Microsoft is attempting to capitalise on a recent spate of ransom attacks on unsecured MongoDB instances by encouraging developers to switch to working with its own Azure-based DocumentDB system.
The free version of MongoDB ships with the default TCP port 27017, and with so many administrators failing to run
port to change it, attackers have plundered insecure instances in a lot of data breaches and ransom attacks too.
Following its security investments in Azure, Microsoft has waded into the debate about whether MongoDB is suitable for production purposes by encouraging developers to jump ship and get working on Azure's DocumentDB.
The invitation was made in an open letter-cum-blogpost with the hashtag-tingling title of "Dear #MongoDB users, we welcome you in #Azure #DocumentDB".
Penned by Microsoft's Rimma Nehme, architect at the open-source software analytics and NoSQL group, the missive misses no time in opening: "First and foremost, security is our priority."
Nehme continues by not only providing a table mapping DocumentDB features to MongoDB's security checklist, but also presenting a sophisticated visual guide comparing the services' relative security, which we reproduce here:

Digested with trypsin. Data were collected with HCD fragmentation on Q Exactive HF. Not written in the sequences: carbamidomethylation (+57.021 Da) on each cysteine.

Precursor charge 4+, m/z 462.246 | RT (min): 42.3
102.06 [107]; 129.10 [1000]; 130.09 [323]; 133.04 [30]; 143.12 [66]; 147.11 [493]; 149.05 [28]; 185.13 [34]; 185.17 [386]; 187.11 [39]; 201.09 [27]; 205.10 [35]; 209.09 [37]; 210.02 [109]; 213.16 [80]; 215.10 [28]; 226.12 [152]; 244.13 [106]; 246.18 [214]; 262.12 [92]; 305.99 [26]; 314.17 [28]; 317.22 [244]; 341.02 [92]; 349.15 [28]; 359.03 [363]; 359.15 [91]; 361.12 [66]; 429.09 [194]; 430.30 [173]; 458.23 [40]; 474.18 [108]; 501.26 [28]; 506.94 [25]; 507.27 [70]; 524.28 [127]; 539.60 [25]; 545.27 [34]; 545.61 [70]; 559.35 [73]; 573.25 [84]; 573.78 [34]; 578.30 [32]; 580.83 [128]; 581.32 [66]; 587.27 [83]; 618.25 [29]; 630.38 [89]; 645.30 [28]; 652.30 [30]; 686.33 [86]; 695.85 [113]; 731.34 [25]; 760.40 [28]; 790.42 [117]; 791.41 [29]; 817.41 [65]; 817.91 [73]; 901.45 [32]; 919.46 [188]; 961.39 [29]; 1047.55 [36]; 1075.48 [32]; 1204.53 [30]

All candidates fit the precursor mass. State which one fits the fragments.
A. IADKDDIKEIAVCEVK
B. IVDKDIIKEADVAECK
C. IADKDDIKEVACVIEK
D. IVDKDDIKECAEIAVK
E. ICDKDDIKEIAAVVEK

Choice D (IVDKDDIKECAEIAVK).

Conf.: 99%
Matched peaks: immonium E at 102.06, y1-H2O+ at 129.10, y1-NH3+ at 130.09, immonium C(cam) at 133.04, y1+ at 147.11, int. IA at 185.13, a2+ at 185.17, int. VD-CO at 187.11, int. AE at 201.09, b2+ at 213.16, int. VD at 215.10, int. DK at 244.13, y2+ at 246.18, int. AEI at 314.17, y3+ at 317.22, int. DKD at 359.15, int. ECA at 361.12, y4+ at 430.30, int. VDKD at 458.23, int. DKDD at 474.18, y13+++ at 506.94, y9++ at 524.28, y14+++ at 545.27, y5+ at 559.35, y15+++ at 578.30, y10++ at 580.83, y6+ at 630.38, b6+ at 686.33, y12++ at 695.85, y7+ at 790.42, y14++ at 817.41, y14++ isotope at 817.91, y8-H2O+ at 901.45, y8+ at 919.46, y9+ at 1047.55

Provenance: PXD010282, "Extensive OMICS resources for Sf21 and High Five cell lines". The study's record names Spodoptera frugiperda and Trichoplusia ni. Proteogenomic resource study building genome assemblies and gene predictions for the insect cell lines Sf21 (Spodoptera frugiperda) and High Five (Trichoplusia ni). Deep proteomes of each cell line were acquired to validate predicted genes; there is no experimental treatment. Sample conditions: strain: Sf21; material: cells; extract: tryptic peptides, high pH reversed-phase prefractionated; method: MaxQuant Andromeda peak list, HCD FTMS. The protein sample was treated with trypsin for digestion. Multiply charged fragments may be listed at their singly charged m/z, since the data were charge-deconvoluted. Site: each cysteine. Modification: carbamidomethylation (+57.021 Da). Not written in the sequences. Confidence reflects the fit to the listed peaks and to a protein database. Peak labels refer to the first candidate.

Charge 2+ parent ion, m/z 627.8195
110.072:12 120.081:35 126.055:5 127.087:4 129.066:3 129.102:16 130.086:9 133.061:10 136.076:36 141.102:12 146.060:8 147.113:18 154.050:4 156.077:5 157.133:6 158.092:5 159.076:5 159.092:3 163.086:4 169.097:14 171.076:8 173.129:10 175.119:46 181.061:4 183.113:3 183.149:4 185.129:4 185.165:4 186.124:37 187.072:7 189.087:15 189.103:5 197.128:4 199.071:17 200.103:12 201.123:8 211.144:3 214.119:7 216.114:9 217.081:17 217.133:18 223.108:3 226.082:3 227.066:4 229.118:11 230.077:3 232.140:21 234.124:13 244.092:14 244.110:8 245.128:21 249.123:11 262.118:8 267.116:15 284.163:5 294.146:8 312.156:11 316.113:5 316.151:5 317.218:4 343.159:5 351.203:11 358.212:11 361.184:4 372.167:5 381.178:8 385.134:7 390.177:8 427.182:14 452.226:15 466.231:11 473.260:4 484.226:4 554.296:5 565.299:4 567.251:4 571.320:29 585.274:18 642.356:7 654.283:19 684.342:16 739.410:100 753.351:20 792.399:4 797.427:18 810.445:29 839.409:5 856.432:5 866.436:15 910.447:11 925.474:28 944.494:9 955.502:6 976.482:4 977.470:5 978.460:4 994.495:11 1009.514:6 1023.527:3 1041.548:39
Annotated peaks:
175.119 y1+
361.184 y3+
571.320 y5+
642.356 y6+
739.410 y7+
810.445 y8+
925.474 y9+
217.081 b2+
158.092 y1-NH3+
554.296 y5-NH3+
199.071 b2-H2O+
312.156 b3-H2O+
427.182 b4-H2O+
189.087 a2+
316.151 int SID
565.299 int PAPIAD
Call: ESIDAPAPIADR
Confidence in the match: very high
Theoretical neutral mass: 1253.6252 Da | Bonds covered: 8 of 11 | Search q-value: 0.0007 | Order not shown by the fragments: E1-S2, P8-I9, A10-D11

Image offering comparison of MongoDB and DocumentDB security. Microsoft © 2017
While DocumentDB's protocol support for MongoDB could ostensibly make migration easier, its lack of support for baseline aggregation functions and partial updates has provoked some complaints on the Azure feedback page.
MongoDB declined to comment on Microsoft's pitch to its users.
Readers are encouraged to pop along to the comments section and submit their own interpretation of the conflict through sophisticated visuals, as The Register continues to work on implementing our redesign. ®